Research on the benefits of supplements is contradictory, so what vitamin pills do the doctors take?By Anna Hodgekiss
Last updated at 8:42 PM on 17th October 2011
Nearly a third of us take a vitamin, mineral or dietary supplement. But while there’s no doubt some are vital — such as folic acid in pregnancy to prevent birth defects — many experts believe that, for most of us, supplements are unnecessary.
They put the popularity of these pills (we spend £670 million on them a year) down to successful marketing aimed at the worried well rather than any genuine need.
And there are safety issues, too. Last week, a study of 39,000 women in the Archives Of Internal Medicine found multivitamins, vitamin B, iron, magnesium and copper increased the statistical risk of premature death.
So what do medics think about supplements — and which do they think are worth taking?
However, when it comes to other supplements designed for men’s health, I’m not so sure. For example, saw palmetto is often mentioned as an alternative treatment for an enlarged prostate as it may improve urination problems and shrink the prostate.
But there are also lots of unidentified compounds in it and it’s expensive. Alpha-blockers are proven to work for an enlarged prostate.
I take high-dosage vitamin C — 3,000mg, higher than the recommended dose — at the onset of a cold or flu. Research suggests a full-blown attack can be averted by doing this for three days.
THE CANCER EXPERT
We have incredibly sensitive systems in our bodies to keep our nutritional needs in balance, so if you’re eating a normal diet then your body will excrete the ingredients in most vitamins.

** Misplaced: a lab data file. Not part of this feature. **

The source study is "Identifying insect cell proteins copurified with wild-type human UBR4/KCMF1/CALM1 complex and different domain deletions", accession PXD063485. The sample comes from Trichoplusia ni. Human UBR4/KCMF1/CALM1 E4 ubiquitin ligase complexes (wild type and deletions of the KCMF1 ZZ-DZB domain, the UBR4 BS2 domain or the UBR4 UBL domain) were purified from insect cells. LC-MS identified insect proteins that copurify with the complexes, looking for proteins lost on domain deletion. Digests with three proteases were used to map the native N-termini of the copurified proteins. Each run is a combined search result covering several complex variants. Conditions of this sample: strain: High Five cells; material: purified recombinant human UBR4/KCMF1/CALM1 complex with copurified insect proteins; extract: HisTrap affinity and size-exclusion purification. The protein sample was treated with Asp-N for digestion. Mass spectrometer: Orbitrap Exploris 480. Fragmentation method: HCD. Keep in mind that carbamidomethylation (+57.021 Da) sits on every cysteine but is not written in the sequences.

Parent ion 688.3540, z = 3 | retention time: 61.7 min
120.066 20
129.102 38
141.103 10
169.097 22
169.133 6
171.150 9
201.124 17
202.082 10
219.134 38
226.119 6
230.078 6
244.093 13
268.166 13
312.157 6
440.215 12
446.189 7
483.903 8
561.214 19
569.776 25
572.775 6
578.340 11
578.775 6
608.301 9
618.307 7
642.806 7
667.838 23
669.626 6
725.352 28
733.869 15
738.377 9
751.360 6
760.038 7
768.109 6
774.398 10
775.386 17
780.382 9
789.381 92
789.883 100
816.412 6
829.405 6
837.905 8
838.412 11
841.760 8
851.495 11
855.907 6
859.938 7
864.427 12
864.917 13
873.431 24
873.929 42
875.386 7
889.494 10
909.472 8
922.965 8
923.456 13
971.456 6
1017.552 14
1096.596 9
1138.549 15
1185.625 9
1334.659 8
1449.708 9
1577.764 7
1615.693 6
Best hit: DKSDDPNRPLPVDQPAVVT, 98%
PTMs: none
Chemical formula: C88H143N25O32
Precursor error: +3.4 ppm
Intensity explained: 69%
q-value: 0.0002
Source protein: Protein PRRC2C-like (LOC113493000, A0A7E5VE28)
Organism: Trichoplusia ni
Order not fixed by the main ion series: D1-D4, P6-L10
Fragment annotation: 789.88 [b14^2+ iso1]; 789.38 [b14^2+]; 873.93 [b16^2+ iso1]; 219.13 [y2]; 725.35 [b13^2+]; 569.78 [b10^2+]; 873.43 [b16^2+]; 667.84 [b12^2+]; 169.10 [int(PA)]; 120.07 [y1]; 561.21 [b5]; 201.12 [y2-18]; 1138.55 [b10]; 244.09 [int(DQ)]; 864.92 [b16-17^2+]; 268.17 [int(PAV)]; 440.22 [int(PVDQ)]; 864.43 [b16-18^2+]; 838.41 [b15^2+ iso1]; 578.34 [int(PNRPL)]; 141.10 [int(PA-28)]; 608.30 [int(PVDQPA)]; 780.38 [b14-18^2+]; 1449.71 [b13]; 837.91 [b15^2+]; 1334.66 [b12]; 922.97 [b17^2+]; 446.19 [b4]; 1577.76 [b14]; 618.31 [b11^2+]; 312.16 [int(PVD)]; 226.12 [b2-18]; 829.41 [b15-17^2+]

There is a high incidence of heart disease in my family and a wealth of research has shown these can help protect against this condition.
I’m a keen runner and my joints (especially my knees) take a battering. The research on omega-3s on swollen and tender joints is promising. They’re a good investment, perhaps even an insurance policy.
THE LIVER EXPERT
THE GUT EXPERT
Every morning I have a big bowl of muesli with dried fruit and a banana. Oats, as well as the sugars in apricots, bananas, dates and prunes, provide prebiotics.
I don’t take fish oils because my wife and I eat a lot of fish. However, I do take calcium and vitamin D, as I have been diagnosed with osteoporosis.
I take 1,500mg of fish oils to help boost my levels of ‘good’ cholesterol and 1,000IU of vitamin D3 in summer and 2,000 in winter to protect against bone thinning.
I also take 200mg of selenium, as it’s said to have anti-cancer properties, and a lycopene tablet for sun protection.
I think it’s best to eat green, leafy veg, such as spinach, that contain carotenoids, and also oily fish rich in Omega 3, which help to protect eye health.
THE HEART EXPERT
I give similar advice about popular cholesterol-lowering products; they do lower the cholesterol, but there is no evidence they reduce heart attacks and stroke.
Oats have cholesterol-lowering properties — it’s much cheaper to invest in a bowl of porridge each morning.